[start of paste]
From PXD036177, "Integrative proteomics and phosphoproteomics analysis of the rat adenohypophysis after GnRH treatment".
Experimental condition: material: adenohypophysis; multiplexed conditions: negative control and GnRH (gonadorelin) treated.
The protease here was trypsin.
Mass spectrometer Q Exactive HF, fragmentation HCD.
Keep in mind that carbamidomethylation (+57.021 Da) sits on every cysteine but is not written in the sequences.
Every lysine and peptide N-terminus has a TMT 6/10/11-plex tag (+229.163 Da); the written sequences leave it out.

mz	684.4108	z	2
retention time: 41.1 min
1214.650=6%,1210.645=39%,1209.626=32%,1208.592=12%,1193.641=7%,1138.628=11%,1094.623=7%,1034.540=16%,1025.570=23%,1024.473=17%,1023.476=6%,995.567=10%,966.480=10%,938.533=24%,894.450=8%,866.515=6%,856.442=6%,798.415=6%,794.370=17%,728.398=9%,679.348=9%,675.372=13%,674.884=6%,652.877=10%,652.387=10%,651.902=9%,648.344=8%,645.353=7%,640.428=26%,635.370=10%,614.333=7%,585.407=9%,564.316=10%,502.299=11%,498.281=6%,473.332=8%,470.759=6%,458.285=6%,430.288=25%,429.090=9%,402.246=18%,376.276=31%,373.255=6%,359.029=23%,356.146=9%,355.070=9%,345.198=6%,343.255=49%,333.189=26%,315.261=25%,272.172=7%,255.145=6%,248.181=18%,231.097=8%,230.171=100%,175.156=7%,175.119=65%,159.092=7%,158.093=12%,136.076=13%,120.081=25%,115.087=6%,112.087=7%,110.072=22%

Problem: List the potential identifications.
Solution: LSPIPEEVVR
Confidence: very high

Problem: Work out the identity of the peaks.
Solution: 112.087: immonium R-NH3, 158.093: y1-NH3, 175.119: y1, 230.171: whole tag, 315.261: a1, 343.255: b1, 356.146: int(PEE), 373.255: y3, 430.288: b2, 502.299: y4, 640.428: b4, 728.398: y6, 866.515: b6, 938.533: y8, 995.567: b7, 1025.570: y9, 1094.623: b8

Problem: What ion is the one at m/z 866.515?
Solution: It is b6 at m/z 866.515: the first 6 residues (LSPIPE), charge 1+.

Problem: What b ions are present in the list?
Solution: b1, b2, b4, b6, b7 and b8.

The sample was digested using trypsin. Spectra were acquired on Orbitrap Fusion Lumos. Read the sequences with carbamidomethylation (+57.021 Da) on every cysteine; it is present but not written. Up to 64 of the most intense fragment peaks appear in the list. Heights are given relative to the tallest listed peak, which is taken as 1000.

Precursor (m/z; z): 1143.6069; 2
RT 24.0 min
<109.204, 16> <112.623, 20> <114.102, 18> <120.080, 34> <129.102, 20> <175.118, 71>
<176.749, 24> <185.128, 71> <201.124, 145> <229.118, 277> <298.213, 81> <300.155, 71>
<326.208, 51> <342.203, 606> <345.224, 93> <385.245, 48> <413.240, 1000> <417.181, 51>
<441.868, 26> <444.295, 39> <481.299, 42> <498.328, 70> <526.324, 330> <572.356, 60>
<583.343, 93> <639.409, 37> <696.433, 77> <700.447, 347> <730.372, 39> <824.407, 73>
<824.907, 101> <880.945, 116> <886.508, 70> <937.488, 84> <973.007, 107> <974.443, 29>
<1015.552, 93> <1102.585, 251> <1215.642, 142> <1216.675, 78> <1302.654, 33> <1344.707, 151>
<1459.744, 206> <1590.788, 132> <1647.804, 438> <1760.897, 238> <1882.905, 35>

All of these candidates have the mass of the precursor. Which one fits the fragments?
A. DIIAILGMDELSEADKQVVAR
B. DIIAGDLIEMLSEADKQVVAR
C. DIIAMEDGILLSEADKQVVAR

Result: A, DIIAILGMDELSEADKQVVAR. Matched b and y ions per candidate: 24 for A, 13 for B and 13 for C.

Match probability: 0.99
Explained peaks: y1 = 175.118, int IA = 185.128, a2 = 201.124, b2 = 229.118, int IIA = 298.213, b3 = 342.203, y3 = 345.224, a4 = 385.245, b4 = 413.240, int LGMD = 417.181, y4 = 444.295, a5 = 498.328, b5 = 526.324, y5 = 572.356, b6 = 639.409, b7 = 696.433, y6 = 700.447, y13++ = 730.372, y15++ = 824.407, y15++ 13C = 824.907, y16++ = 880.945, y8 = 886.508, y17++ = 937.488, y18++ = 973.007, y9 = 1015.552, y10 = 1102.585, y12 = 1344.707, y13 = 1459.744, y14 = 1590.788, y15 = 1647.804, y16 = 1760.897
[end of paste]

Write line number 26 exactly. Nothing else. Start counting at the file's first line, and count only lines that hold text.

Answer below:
<583.343, 93> <639.409, 37> <696.433, 77> <700.447, 347> <730.372, 39> <824.407, 73>